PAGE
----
Our chief photographer shares his insights.
By Earl Nottingham
A little forethought into your foreground will pay off.
It's unfortunate that in a three-dimensional universe, the photographer has always been limited to a two-dimensional world of horizontal and vertical when trying to replicate or interpret a scene - a limitation dictated by the flat nature of canvas, films, papers and pixels. At best, a painting or photograph can create only a shallow approximation of the reality, and beauty, of the natural world.
Lacking that vital third dimension of depth in their media, artists over the centuries learned how to imply depth in their compositions through the use of perspective by giving the viewer visual clues that create suggestions of dimension, scale and space; all of which help give an illusion of reality.
For the photographer, one of the easiest ways to add apparent depth in an image is to include a distinct foreground object in the photograph. This creates a separate visual plane that distinguishes the background from the foreground and allows the viewer's eye to travel back and forth within the image; imparting a sense of space. Common foreground items include flowers, trees, outcroppings, hillsides or people; in other words, anything that stands between you and the overall background. I'm a sucker for the ancient tree stump clinging precariously to the hillside with a beautiful vista behind it. The key is to find naturally occurring objects that will complement the scene, adding to the overall "story" of the photo without creating a distraction. It also applies to subjects of all sizes. For instance, if photographing a toad, a toadstool could be placed in the foreground, framing the subject. A butterfly could be viewed with a leaf or twig in the foreground. Sometimes it's just a matter of moving the camera position an inch or two to find a suitable object. At other times, you might need to do a little footwork.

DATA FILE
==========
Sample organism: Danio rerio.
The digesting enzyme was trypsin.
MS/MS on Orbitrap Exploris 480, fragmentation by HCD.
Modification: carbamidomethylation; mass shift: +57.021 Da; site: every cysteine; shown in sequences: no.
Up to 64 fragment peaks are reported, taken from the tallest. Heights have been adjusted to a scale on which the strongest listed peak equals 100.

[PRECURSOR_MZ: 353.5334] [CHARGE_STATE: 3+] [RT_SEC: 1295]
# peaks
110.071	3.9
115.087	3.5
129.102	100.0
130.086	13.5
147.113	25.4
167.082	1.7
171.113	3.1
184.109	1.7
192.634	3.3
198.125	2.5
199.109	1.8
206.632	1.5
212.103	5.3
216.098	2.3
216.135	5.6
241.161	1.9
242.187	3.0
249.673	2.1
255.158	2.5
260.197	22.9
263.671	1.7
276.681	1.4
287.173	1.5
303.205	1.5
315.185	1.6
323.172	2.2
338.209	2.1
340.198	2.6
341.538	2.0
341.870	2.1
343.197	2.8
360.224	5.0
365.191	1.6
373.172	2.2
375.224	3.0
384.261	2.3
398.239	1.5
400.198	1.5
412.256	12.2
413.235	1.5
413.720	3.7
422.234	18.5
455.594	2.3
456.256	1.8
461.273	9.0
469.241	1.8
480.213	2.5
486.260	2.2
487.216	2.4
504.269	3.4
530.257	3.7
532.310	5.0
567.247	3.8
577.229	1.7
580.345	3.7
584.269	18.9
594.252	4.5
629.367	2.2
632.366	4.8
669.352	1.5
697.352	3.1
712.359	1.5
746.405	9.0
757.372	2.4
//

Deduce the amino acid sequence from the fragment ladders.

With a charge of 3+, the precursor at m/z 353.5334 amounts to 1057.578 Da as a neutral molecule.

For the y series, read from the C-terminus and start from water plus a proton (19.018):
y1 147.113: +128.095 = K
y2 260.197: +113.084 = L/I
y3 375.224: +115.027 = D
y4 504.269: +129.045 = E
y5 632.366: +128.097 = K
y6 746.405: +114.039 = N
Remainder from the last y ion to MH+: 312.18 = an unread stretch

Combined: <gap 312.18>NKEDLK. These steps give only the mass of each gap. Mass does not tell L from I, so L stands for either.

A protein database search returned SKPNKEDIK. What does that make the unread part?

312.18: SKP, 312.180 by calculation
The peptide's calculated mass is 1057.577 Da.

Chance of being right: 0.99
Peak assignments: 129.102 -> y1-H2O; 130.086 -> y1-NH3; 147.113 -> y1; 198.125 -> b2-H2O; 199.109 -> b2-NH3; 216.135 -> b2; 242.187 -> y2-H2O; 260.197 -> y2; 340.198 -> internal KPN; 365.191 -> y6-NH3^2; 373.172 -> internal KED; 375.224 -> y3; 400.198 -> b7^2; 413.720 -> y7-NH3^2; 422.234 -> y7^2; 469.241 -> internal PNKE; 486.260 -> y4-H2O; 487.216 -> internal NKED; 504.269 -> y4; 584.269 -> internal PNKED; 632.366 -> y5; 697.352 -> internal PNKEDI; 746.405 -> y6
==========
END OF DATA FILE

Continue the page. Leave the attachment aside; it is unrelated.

When shooting landscapes, one way to help "force" the foreground is to compose the image vertically. This allows you to include more near-ground space at the bottom of the composition in which to place closer or smaller objects, sometimes to within several inches of the lens. Be careful, however, to ensure enough depth-of-field in the scene by using a small lens aperture, generally around f/16 to f/22. Otherwise, your foreground will be blurry while the background is sharp - or vice versa. While a wide-angle lens will increase the apparent depth of field, it can make your background look too far away. A zoom wide-angle will help you find the happy medium.
Once you start visualizing a scene in terms of foreground, background and even middleground layers, your images will take on a whole new look. Be prepared to hear comments like, "I felt as if I were there" or "I can almost reach out and touch it." At that point, you'll know that you've mastered the art of creating depth.